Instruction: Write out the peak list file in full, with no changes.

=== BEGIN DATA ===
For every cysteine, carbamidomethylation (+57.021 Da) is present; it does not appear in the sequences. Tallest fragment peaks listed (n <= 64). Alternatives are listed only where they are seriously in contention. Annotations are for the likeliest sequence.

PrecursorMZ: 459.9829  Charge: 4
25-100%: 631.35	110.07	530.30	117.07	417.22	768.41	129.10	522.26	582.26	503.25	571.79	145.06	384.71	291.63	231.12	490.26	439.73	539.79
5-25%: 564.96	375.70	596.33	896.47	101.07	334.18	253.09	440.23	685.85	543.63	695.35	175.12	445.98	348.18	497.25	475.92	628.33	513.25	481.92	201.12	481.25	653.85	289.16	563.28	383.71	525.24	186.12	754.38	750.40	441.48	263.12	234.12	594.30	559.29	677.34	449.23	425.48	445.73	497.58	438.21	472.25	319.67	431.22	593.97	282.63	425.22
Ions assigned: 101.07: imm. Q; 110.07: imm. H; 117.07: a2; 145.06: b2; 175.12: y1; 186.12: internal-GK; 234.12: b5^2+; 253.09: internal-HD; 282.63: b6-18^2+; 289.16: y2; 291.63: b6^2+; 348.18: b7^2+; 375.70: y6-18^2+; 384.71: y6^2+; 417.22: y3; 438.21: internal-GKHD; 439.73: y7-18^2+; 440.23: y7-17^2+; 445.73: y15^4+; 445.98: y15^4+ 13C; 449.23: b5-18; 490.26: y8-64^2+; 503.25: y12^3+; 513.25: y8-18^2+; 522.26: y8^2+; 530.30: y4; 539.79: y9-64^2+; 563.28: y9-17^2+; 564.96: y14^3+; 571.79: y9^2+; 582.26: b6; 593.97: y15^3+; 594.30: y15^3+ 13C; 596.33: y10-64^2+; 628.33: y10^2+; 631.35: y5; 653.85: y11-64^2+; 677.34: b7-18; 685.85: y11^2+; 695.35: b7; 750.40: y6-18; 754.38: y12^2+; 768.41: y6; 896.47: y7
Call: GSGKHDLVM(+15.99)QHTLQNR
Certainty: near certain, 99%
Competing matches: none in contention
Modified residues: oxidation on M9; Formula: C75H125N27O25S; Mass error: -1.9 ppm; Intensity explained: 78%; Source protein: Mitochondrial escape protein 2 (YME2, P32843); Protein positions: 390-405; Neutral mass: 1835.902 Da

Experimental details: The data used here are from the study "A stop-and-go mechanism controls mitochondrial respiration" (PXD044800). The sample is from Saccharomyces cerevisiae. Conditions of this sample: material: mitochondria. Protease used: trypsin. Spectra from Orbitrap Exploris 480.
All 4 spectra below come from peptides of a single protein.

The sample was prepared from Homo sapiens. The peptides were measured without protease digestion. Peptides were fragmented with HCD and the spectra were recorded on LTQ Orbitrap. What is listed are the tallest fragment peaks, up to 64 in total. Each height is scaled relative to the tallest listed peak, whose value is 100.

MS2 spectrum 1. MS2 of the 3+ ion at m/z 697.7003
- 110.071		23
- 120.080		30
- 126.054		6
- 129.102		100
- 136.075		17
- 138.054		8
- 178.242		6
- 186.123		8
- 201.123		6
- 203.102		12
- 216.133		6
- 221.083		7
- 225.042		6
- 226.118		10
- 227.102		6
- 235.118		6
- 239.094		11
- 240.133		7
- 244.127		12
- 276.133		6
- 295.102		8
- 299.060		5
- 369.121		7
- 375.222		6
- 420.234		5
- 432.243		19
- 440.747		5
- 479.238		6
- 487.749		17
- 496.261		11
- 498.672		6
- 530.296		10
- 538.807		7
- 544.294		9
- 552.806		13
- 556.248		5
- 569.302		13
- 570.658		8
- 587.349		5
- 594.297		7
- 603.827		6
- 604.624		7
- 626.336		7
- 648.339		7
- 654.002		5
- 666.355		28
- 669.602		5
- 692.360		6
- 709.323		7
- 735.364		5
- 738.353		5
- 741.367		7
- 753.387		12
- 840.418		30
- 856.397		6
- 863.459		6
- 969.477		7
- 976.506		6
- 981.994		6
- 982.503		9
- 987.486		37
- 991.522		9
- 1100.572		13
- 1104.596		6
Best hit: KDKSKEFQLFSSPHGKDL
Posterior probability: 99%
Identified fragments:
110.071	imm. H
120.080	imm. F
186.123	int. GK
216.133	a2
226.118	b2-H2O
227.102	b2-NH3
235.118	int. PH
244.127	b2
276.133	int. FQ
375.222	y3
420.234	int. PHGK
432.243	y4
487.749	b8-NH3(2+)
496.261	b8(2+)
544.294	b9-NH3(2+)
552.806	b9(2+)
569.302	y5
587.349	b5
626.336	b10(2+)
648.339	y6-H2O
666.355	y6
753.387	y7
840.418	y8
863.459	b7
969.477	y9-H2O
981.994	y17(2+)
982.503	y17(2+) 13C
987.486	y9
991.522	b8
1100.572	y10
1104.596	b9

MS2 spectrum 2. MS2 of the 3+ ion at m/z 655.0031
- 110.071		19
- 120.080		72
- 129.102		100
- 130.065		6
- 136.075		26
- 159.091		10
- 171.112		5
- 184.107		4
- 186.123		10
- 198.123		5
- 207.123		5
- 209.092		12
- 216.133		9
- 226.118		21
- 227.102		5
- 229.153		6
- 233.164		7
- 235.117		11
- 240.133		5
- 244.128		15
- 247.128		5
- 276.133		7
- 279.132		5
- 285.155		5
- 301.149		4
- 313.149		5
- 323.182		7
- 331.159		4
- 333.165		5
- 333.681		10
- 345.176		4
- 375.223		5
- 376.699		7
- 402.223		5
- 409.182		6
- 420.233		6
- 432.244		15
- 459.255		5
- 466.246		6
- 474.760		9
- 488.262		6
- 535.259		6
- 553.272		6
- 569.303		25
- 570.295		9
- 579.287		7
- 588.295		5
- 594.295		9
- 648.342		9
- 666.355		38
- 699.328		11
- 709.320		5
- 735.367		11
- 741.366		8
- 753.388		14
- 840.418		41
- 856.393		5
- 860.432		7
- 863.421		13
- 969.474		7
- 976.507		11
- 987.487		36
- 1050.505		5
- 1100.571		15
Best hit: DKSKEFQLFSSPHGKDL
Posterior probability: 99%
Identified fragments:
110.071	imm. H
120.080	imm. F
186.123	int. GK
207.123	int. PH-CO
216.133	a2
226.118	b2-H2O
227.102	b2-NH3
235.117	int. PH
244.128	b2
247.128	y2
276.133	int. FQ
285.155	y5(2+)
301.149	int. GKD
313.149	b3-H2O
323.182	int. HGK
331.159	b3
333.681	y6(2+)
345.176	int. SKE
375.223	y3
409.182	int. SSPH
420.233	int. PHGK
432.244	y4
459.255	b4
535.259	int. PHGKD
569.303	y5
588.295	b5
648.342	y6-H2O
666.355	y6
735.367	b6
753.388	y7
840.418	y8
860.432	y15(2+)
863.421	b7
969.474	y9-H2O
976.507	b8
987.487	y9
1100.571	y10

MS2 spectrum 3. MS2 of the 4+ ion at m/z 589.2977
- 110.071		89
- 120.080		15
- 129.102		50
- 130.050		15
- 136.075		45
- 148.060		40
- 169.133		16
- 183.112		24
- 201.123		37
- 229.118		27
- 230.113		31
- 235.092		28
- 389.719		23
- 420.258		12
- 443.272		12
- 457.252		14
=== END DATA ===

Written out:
For every cysteine, carbamidomethylation (+57.021 Da) is present; it does not appear in the sequences. Tallest fragment peaks listed (n <= 64). Alternatives are listed only where they are seriously in contention. Annotations are for the likeliest sequence.

PrecursorMZ: 459.9829  Charge: 4
25-100%: 631.35	110.07	530.30	117.07	417.22	768.41	129.10	522.26	582.26	503.25	571.79	145.06	384.71	291.63	231.12	490.26	439.73	539.79
5-25%: 564.96	375.70	596.33	896.47	101.07	334.18	253.09	440.23	685.85	543.63	695.35	175.12	445.98	348.18	497.25	475.92	628.33	513.25	481.92	201.12	481.25	653.85	289.16	563.28	383.71	525.24	186.12	754.38	750.40	441.48	263.12	234.12	594.30	559.29	677.34	449.23	425.48	445.73	497.58	438.21	472.25	319.67	431.22	593.97	282.63	425.22
Ions assigned: 101.07: imm. Q; 110.07: imm. H; 117.07: a2; 145.06: b2; 175.12: y1; 186.12: internal-GK; 234.12: b5^2+; 253.09: internal-HD; 282.63: b6-18^2+; 289.16: y2; 291.63: b6^2+; 348.18: b7^2+; 375.70: y6-18^2+; 384.71: y6^2+; 417.22: y3; 438.21: internal-GKHD; 439.73: y7-18^2+; 440.23: y7-17^2+; 445.73: y15^4+; 445.98: y15^4+ 13C; 449.23: b5-18; 490.26: y8-64^2+; 503.25: y12^3+; 513.25: y8-18^2+; 522.26: y8^2+; 530.30: y4; 539.79: y9-64^2+; 563.28: y9-17^2+; 564.96: y14^3+; 571.79: y9^2+; 582.26: b6; 593.97: y15^3+; 594.30: y15^3+ 13C; 596.33: y10-64^2+; 628.33: y10^2+; 631.35: y5; 653.85: y11-64^2+; 677.34: b7-18; 685.85: y11^2+; 695.35: b7; 750.40: y6-18; 754.38: y12^2+; 768.41: y6; 896.47: y7
Call: GSGKHDLVM(+15.99)QHTLQNR
Certainty: near certain, 99%
Competing matches: none in contention
Modified residues: oxidation on M9; Formula: C75H125N27O25S; Mass error: -1.9 ppm; Intensity explained: 78%; Source protein: Mitochondrial escape protein 2 (YME2, P32843); Protein positions: 390-405; Neutral mass: 1835.902 Da

Experimental details: The data used here are from the study "A stop-and-go mechanism controls mitochondrial respiration" (PXD044800). The sample is from Saccharomyces cerevisiae. Conditions of this sample: material: mitochondria. Protease used: trypsin. Spectra from Orbitrap Exploris 480.
All 4 spectra below come from peptides of a single protein.

The sample was prepared from Homo sapiens. The peptides were measured without protease digestion. Peptides were fragmented with HCD and the spectra were recorded on LTQ Orbitrap. What is listed are the tallest fragment peaks, up to 64 in total. Each height is scaled relative to the tallest listed peak, whose value is 100.

MS2 spectrum 1. MS2 of the 3+ ion at m/z 697.7003
- 110.071		23
- 120.080		30
- 126.054		6
- 129.102		100
- 136.075		17
- 138.054		8
- 178.242		6
- 186.123		8
- 201.123		6
- 203.102		12
- 216.133		6
- 221.083		7
- 225.042		6
- 226.118		10
- 227.102		6
- 235.118		6
- 239.094		11
- 240.133		7
- 244.127		12
- 276.133		6
- 295.102		8
- 299.060		5
- 369.121		7
- 375.222		6
- 420.234		5
- 432.243		19
- 440.747		5
- 479.238		6
- 487.749		17
- 496.261		11
- 498.672		6
- 530.296		10
- 538.807		7
- 544.294		9
- 552.806		13
- 556.248		5
- 569.302		13
- 570.658		8
- 587.349		5
- 594.297		7
- 603.827		6
- 604.624		7
- 626.336		7
- 648.339		7
- 654.002		5
- 666.355		28
- 669.602		5
- 692.360		6
- 709.323		7
- 735.364		5
- 738.353		5
- 741.367		7
- 753.387		12
- 840.418		30
- 856.397		6
- 863.459		6
- 969.477		7
- 976.506		6
- 981.994		6
- 982.503		9
- 987.486		37
- 991.522		9
- 1100.572		13
- 1104.596		6
Best hit: KDKSKEFQLFSSPHGKDL
Posterior probability: 99%
Identified fragments:
110.071	imm. H
120.080	imm. F
186.123	int. GK
216.133	a2
226.118	b2-H2O
227.102	b2-NH3
235.118	int. PH
244.127	b2
276.133	int. FQ
375.222	y3
420.234	int. PHGK
432.243	y4
487.749	b8-NH3(2+)
496.261	b8(2+)
544.294	b9-NH3(2+)
552.806	b9(2+)
569.302	y5
587.349	b5
626.336	b10(2+)
648.339	y6-H2O
666.355	y6
753.387	y7
840.418	y8
863.459	b7
969.477	y9-H2O
981.994	y17(2+)
982.503	y17(2+) 13C
987.486	y9
991.522	b8
1100.572	y10
1104.596	b9

MS2 spectrum 2. MS2 of the 3+ ion at m/z 655.0031
- 110.071		19
- 120.080		72
- 129.102		100
- 130.065		6
- 136.075		26
- 159.091		10
- 171.112		5
- 184.107		4
- 186.123		10
- 198.123		5
- 207.123		5
- 209.092		12
- 216.133		9
- 226.118		21
- 227.102		5
- 229.153		6
- 233.164		7
- 235.117		11
- 240.133		5
- 244.128		15
- 247.128		5
- 276.133		7
- 279.132		5
- 285.155		5
- 301.149		4
- 313.149		5
- 323.182		7
- 331.159		4
- 333.165		5
- 333.681		10
- 345.176		4
- 375.223		5
- 376.699		7
- 402.223		5
- 409.182		6
- 420.233		6
- 432.244		15
- 459.255		5
- 466.246		6
- 474.760		9
- 488.262		6
- 535.259		6
- 553.272		6
- 569.303		25
- 570.295		9
- 579.287		7
- 588.295		5
- 594.295		9
- 648.342		9
- 666.355		38
- 699.328		11
- 709.320		5
- 735.367		11
- 741.366		8
- 753.388		14
- 840.418		41
- 856.393		5
- 860.432		7
- 863.421		13
- 969.474		7
- 976.507		11
- 987.487		36
- 1050.505		5
- 1100.571		15
Best hit: DKSKEFQLFSSPHGKDL
Posterior probability: 99%
Identified fragments:
110.071	imm. H
120.080	imm. F
186.123	int. GK
207.123	int. PH-CO
216.133	a2
226.118	b2-H2O
227.102	b2-NH3
235.117	int. PH
244.128	b2
247.128	y2
276.133	int. FQ
285.155	y5(2+)
301.149	int. GKD
313.149	b3-H2O
323.182	int. HGK
331.159	b3
333.681	y6(2+)
345.176	int. SKE
375.223	y3
409.182	int. SSPH
420.233	int. PHGK
432.244	y4
459.255	b4
535.259	int. PHGKD
569.303	y5
588.295	b5
648.342	y6-H2O
666.355	y6
735.367	b6
753.388	y7
840.418	y8
860.432	y15(2+)
863.421	b7
969.474	y9-H2O
976.507	b8
987.487	y9
1100.571	y10

MS2 spectrum 3. MS2 of the 4+ ion at m/z 589.2977
- 110.071		89
- 120.080		15
- 129.102		50
- 130.050		15
- 136.075		45
- 148.060		40
- 169.133		16
- 183.112		24
- 201.123		37
- 229.118		27
- 230.113		31
- 235.092		28
- 389.719		23
- 420.258		12
- 443.272		12
- 457.252		14